Architecture of aggression in cyberspace. Testing cyber aggression in young adults in Hungary

Citation data:

Vol: 1, Issue: 1, Page: 56

Publication Year:
2018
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Repository URL:
http://vc.bridgew.edu/ijcic/vol1/iss1/6
Author(s):
Parti, Katalin; Kiss, Tibor; Koplányi, Gergely
Tags:
anonymity; deindividuation; social networking sites; cyberbullying; flaming; threatening online; legitimate aggression; Bryant-Smith Aggression Scale; Criminology; Criminology and Criminal Justice; Forensic Science and Technology; Information Security; Social Control, Law, Crime, and Deviance; Social Media; Social Psychology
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article description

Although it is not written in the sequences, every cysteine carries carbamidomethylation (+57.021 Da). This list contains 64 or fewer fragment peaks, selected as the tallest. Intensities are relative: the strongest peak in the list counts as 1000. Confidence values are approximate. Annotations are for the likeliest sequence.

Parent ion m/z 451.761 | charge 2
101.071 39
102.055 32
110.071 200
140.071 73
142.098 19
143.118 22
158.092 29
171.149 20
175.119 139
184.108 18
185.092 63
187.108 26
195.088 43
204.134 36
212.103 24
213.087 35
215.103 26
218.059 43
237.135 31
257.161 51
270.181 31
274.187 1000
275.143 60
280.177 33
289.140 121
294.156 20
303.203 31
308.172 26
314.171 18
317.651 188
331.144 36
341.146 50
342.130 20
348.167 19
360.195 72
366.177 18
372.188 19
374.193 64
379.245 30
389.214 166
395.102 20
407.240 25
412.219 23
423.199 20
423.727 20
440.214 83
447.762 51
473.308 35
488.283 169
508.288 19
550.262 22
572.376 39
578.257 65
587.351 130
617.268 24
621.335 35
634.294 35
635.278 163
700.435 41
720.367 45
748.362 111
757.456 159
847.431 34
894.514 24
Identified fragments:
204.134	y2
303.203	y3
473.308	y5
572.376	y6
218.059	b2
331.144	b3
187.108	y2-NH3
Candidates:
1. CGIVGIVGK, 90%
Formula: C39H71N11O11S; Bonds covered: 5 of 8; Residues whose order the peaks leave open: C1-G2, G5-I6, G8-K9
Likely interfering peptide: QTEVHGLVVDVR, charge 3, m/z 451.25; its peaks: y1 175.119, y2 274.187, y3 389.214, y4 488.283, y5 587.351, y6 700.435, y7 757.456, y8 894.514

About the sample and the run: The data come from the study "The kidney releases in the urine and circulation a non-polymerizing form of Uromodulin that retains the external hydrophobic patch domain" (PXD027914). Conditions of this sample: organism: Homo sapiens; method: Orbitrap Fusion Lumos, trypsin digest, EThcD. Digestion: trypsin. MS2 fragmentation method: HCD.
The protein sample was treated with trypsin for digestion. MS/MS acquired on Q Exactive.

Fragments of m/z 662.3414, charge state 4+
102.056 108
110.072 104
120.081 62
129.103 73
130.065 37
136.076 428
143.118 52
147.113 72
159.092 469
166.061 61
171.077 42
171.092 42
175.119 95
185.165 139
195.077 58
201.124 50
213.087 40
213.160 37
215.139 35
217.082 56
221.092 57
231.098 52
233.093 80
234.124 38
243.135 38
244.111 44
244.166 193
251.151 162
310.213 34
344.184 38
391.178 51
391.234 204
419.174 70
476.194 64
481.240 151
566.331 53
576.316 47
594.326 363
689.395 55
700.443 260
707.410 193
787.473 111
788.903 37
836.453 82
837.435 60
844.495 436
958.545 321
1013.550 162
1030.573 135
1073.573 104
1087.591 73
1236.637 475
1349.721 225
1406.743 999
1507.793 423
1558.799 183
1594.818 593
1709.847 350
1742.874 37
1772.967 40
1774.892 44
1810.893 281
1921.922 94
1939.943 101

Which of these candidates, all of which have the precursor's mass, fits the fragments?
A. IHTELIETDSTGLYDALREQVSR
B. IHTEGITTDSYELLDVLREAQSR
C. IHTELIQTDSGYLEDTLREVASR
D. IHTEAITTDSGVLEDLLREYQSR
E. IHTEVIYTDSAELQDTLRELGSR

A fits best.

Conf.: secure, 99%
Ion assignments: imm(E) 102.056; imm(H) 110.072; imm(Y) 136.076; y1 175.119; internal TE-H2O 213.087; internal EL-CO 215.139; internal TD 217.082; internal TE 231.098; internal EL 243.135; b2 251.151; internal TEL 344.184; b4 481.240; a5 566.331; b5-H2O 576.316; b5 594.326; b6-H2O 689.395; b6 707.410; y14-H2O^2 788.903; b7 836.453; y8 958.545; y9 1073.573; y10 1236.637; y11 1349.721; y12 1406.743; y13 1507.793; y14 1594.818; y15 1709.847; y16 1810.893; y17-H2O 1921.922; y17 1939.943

In order to test whether and how violence is exacerbated in online social networking sites, we utilized the BryantSmith Aggression Scale (Bryant & Smith, 2001), and included examples in the questionnaire offering solutions for 7 different hypothetical cases occurring online (Kiss, 2017). The questionnaire was sent to social work and law school students in Hungary. Prevalence and levels of aggression and its manifestation as violence online proved to be not more severe than in offline social relations. Law students were more aware than students of social work that online hostile acts are discrediting. Students of social work were significantly more prone to break into physical fights than were law students and higher level of aggression was observed in their online behavior as well. Those who spend more time online tend to be more active online and bear a significantly higher level of aggression compared to those who are less active online. To conclude, higher education has a significant role in establishing control. This is especially crucial with law students who might have to work closely with the police and local residents aiming to establish peaceful communication, problem solving, and cooperative solutions in grassroots community policing programs.